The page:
Investors in the stock market face difficult decisions about how and which kind of bonds to place in their portfolio.
Bonds are used by investors to add stability and lower the overall risk of their portfolio. However, not all bonds are created equal and it is up to investors decide which ones make the most sense for them. In addition to many different types of bonds available, investors must think about the maturity of bonds and how that strategy fits into building a retirement fund.
The general rule of thumb is that the shorter the maturity the lower the interest rate, which is why U.S. Treasury Bills that have maturities measured in days pay the lowest rates.
The longer the maturity of a bond the more interest it will typically pay to compensate investors for the risk that during the holding of the bond conditions might change and make that particular bond a poor investment.
For example if you owned a five-year high quality corporate bond that was paying 5 percent interest and other interest rates suddenly rose so that new five-year bonds from the same company were paying 8 percent interest, you would face a difficult decision.
You have two choices: first, hold the bond to maturity and be happy with the 5 percent interest. Secondly, you could sell you old five-year bond and reinvest the proceeds, however you would have to discount the face value of the bond so that the yield still equaled the prevailing rate that new investors to get with the new bond.
While this is a simplistic examination of the problem that investors face, nevertheless it encapsules the dilemma facing investors in bonds.
Do you stick with short-term bonds which can mature quickly and give you the opportunity to reinvest your money in a possibly higher-paying bond or do you go with a longer-term bond which may pay more interest now, faces the risk of interest-rate changes.
One of the ways to address this problem is by laddering your bonds. I have an article that explains the process in detail, but here is summary.
A bond ladder is a way to stagger the maturities of your bonds so it contains some short-term bonds and some longer-term bonds. You have a bond maturing every year, which gives you the opportunity to buy a higher paying one (if available.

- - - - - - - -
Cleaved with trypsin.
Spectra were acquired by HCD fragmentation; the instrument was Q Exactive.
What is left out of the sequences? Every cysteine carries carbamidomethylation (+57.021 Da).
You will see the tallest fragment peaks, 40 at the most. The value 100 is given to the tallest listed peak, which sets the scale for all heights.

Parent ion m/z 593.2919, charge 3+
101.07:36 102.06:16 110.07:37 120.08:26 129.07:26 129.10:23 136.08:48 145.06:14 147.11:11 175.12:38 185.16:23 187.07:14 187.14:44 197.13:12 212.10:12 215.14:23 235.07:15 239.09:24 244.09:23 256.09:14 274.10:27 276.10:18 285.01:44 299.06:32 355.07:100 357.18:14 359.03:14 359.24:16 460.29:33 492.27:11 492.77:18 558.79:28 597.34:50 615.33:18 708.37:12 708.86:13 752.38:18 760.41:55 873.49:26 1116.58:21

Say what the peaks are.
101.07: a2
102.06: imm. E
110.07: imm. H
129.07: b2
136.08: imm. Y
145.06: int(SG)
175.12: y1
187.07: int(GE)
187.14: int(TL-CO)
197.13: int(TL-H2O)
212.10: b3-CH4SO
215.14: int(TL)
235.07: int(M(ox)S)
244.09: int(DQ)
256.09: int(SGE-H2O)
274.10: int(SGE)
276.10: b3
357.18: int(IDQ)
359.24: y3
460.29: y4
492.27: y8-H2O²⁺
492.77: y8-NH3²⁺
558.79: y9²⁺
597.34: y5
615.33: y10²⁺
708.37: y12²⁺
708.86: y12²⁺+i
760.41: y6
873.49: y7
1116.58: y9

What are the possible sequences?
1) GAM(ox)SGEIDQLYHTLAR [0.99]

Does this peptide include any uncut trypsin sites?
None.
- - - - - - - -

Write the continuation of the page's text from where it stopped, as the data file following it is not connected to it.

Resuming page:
If there are no higher rate bonds available you know that you are getting the best interest rate available each year. Some years you may improve your overall return, while other years it may decline, but you are always doing the best you can.
Many bond investors turn to mutual funds for help with their bond portfolio. No doubt, this is the easier way.
Bond funds offer all the benefits of mutual funds: professional management, liquidity and low minimum investments. At the same time, they don't have fixed maturity date as a bond does.
If you need to fund a goal in x number of years for a certain amount, a bond virtually guarantees your principal will be available on the maturity date. With a mutual fund, you don't know what the value of your account will be in x number of years.
You should also watch out for fees, which tend to run higher than some stock mutual funds.
Some bond funds use a more sophisticated version of the bond ladder I described above. Other bond funds push hard to increase the yield, however this can be a risky and expensive strategy.
When interest rates are low, it is tempting to look at bonds and bond funds that offer and above-market yield, If you are comfortable with the risk, these bonds can make up a small percentage of your retirement fund.
Some of your bond portfolio (20% - 35%) can and should go to treasuries, but you may want to consider other higher yielding options.
Municipal bonds or munis offer a tax-free return, which can be very attractive. However, they are difficult for individuals to buy because they come in very large denominations.
Your best shot for munis is probably a mutual fund, but watch out for the quality of munis the fund buys and pay close attention to fees. Another alternative is corporate bonds.
Highly rated corporate bonds pay attractive yields, but may be difficult to find. Again, a good mutual fund may be your best alternative if you have neither the time nor patience to research bonds.